Agencies over the last 20 years have morphed into advanced communication production shops.
But agencies used to be so much more than that. They were the creative powerhouses. The ideation shops. The meme creators for their brands across society. Some still are, but is meme creation needed anymore?
The explosion of communication methods to reach the consumer has had a natural dilution effect. As the playing field got wider, it gave something to consumers they didn't have before: instantaneous access to desire fulfillment and an ability to access information about a product, not just from the company and the agency's perceived lens, but through other consumers and competitors. There have been three profound effects on the technological expansion of media: a wider communication platform for all, the persistence of data on that platform, and a plethora of spawned agency models.
So how is this all related to no longer needing an ad agency? SEM, SEO, interactive, offline, online, media, social media -- the breadth of these elements has made clients' heads spin, and the rapid pace has left many core agencies scrambling.
No longer does the client feel that one shop can handle all their needs, because in reality, no single shop can. But there is something being lost by all of the expansion: message and brand cohesion. Since your "main" agency is no longer the idea shop, and since that message has inherent problems cascading throughout so many communication channels, why have one?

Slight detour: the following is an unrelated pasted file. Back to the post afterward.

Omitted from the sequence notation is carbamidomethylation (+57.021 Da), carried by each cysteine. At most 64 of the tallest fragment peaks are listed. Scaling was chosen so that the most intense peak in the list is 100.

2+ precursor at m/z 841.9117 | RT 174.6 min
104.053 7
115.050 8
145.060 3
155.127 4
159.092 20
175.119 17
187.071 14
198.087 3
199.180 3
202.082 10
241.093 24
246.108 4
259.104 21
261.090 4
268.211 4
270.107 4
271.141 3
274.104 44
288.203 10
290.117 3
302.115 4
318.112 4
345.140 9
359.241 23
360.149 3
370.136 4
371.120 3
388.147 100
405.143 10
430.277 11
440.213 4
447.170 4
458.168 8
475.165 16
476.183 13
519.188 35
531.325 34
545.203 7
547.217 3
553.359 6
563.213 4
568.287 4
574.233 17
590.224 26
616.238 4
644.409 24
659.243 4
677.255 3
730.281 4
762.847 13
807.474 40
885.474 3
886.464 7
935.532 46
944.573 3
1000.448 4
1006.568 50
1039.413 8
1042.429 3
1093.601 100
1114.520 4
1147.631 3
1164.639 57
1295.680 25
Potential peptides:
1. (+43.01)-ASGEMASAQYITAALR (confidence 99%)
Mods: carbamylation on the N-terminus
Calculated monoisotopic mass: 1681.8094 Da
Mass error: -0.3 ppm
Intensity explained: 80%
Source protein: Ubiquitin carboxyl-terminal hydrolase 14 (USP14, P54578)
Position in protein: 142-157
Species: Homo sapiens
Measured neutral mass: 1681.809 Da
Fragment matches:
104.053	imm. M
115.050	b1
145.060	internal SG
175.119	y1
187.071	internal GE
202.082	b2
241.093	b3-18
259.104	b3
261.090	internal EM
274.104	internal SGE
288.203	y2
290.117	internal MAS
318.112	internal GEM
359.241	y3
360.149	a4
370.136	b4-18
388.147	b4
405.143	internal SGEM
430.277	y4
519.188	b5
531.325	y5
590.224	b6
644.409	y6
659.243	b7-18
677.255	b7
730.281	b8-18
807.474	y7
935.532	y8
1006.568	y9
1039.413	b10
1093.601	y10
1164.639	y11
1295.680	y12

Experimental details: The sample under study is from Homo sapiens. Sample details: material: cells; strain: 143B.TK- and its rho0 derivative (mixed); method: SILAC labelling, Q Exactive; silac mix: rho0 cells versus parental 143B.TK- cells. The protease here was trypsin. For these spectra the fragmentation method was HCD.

I am about to commit sacrilege.
Most corporate websites are painful reflections of their internal structure. They spend millions on revamping and solving problems, but in reality, they do not address the core issue. The agency model preys on this behavior. It is as if you built a shack that has had room after room bolted onto it -- kitchens, dining facilities, bathrooms, showers, etc. It may appear to be somewhat cohesive on the front end, but at what cost? This is not an agency problem but the client's unwillingness to make substantive decisions for their external web presence.
When you decide to redesign that shack, all of the extra detritus comes along for the ride. You may discard items here and there, but feature-creep somehow always results in another monstrosity being built, and you end up building an Edsel.
Cummings makes some very provocative points (focus groups as CYA, the practice of moving a top performer in an agency to a new venture altogether in hopes of replicating performance) which may give agency honchos and their clients pause.
The current mantra of "adapt or die" brought on by the economy, social media and the rapidly evolving internet will make this a watershed decade. Agencies will have to make a true commitment to the online age--not just slap a new website up and call themselves experts in new media, charging the same fat fees.
Watch for more mergers, big accounts getting pulled and a lot of hand-wringing...
The comments section is open for your thoughts.